First and foremost: Bienvenidos!
I’m Angie and this is Get Cultured. The idea for the blog was born one day when all that celeb gossip I inadvertently spend hours ingesting (OK that’s a lie—I’m addicted to it) started to make me feel simultaneously bloated and starved for substance. So out of concern for my own health and inspired by “The Guide” section of the magazine, which highlights the best of the best in Latin books, music, DVDs, movies, and arts, I bring you the perfect daily antidote to blogrrhea, all that juicy yet utterly useless information readily available on the Web. So at your next dinner party you can talk about more than just the secret adventures of Madge & A-Rod. I hope you’ll bookmark it, keep on coming back, and share your thoughts. Happy active culturing!
With that, here’s my pick of the day...
The Juanes Effect
“Whenever I get really excited about something, I start cursing like crazy," Juanes told me last week while backstage at the Latin Grammys as we basked in his quintuple win. "'I start spewing things like 'Me gane el p*to Grammy hijuep*ta!'"
You've been absolved, Juan Esteban. Truth is, I'd probably come up with far more offensive things to say if I were in your patent leather Dsquared sneaks.
Today Universal Music Latino re-releases La Vida Es...Un Ratico En Vivo as a live 2 CD/DVD set and though I normally roll my eyes at pre-holiday releases because they’re a contrived effort to get you to simply re-buy an album you probably didn’t buy in the first place (who buys CDs anymore?), I’m loving this p*to CD!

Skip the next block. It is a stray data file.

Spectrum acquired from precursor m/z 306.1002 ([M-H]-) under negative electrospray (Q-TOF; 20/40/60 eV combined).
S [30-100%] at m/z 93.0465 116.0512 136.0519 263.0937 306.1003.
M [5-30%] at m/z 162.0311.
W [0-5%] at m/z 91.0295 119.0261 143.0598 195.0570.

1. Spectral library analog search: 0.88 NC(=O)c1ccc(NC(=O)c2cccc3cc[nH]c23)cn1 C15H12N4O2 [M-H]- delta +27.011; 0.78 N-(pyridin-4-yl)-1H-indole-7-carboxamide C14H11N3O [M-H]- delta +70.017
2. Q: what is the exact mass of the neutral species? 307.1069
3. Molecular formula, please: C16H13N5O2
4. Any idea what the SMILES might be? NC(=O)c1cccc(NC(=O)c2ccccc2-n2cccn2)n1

It’s got some new songs, including “Odio Por Amor,” in which Juanes croons in English for the first time, and a new version of “Hoy Me Voy,” for which he teams up with 23-year-old pop singer Colbie Caillat whose voice reminds me of Vanessa Carlton (whatever happened to her, btw?)
But the real rarity is Juanes’ heartfelt cover of Joe Arroyo’s vintage hit “Rebelión (No Le Pegue A La Negra).” This last one has been the closing song throughout Juanes’ ongoing worldwide tour and it’s a tribute to Colombia’s rich salsa roots. People don’t normally think Colombia when they hear the word salsa, but if you’ve been to Cali (and I was there last year with Juanes himself and danced until my toes bled), then you know what I’m talking about. In the song, Arroyo, a Cartagena native and a true sonero, sings of a group of African slaves and their struggle to survive. I still get down every time I hear this in the club.